Thames Valley put energy monitoring system on trial

Thames Valley Police are to pilot an energy monitoring system at 11 sites in the Milton Keynes area, in a bid to reduce a combined electricity, gas and water bill expected to top £2m this year.

May 5, 2006
By David Howell

Thames Valley Police are to pilot an energy monitoring system at 11 sites in the Milton Keynes area, in a bid to reduce a combined electricity, gas and water bill expected to top £2m this year.

Last year the cost of the force’s energy and water came to £1,430,000, a figure that looks likely to rise substantially this year following a significant increase in the price of wholesale gas.

The force will work with data management specialist IMServ to detect any unexpected surge in energy consumption at any of the sites on trial, and take action accordingly; in the past, the only indicator of energy wastage would be a larger than normal bill.

Each site, from an 1890s police station in Newport Pagnell, to the unit in Milton Keynes shopping centre, is being fitted with multi-utility half-hourly data collection meters and the readings from these will be compiled and presented through a secure online site by IMServ’s Energy Data Vision (EDV) system.

The trial is due to last at least a year in order to account for seasonal variations in energy consumption and, if successful, the metering system will be considered for roll out across all five of the force BCUs.

Neil Wickham, Thames Valley Police’s Energy Manager believes that, if the system does go live across the whole region, the EDV system will be an invaluable tool for BCU managers in validating bills and disseminating information throughout the force. Each of the managers will be able to access the information they need as EDV offers a suite of reports that can chart energy usage on a monthly, weekly, and daily basis. This means that managers will only need to view relevant information, and less paper will be needed for lengthy reports.

Neil explained: “Thames Valley Police operate from 220 buildings – one for every ten square miles of land in the area – ranging from radio communication masts on remote hill top sites to large main stations like Milton Keynes, one of the largest operational police stations in the UK.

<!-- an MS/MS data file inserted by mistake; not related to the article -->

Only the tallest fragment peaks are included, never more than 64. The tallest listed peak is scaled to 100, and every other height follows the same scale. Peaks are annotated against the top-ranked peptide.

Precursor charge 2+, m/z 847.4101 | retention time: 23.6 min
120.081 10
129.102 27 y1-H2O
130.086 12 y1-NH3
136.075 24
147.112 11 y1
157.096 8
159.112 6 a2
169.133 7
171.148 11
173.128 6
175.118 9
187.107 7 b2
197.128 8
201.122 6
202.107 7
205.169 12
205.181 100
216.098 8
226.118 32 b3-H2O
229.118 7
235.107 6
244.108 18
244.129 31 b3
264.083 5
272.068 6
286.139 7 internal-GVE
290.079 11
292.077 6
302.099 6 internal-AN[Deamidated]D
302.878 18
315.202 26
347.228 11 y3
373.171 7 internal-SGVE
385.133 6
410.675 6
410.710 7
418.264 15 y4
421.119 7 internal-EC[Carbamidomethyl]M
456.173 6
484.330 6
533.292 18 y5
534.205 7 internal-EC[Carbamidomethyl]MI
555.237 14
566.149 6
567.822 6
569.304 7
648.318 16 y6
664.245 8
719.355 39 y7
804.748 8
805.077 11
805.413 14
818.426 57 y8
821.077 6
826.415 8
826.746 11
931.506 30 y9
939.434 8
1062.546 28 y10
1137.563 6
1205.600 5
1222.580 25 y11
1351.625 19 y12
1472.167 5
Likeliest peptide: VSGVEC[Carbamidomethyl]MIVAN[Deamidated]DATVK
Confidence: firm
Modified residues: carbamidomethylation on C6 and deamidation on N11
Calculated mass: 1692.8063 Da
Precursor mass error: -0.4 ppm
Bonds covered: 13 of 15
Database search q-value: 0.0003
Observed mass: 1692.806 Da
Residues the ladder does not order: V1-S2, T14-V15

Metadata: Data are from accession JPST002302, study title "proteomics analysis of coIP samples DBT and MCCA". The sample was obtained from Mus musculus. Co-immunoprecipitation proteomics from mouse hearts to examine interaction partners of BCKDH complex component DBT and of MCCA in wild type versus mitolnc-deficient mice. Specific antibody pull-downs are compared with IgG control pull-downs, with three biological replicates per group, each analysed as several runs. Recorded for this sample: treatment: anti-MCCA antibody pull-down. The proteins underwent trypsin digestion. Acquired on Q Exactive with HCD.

“As the force’s energy manager, I need to understand how and when energy is consumed in each building as I develop a strategy to help reduce that consumption. Milton Keynes provides a complete cross section of the various different buildings run by Thames Valley Police so the results produced by these 11 trial sites will be similar to the rest of the Thames Valley.

“My main aim is to lower base load consumption. At the moment even a small unit like Midsummer Place (part of the Milton Keynes main shopping centre), which is used as a public service office, has a high base load throughout the day and night. Lowering this minimum spend across the board would lead to huge annual savings.

“I hope that this trial with IMServ will help raise awareness of energy issues among all members of Thames Valley Police force. If every member of the force took the time to switch off unnecessary lights, heaters and computers we could greatly reduce our annual energy spend, as it’s primarily the little things that each of us do every day that can waste the most energy.

“For example, leaving just one computer on overnight and at weekends can cost up to £25 per year. If you multiply this by the number of computers used throughout our organisation, the financial cost of this little inconvenience could run into thousands of pounds. It is difficult to predict the price of wholesale gas and oil these days, but what Thames Valley Police can do is use the information collected by IMServ to cut down energy consumption, hopefully reducing it by three per cent each year for the next three to five years.”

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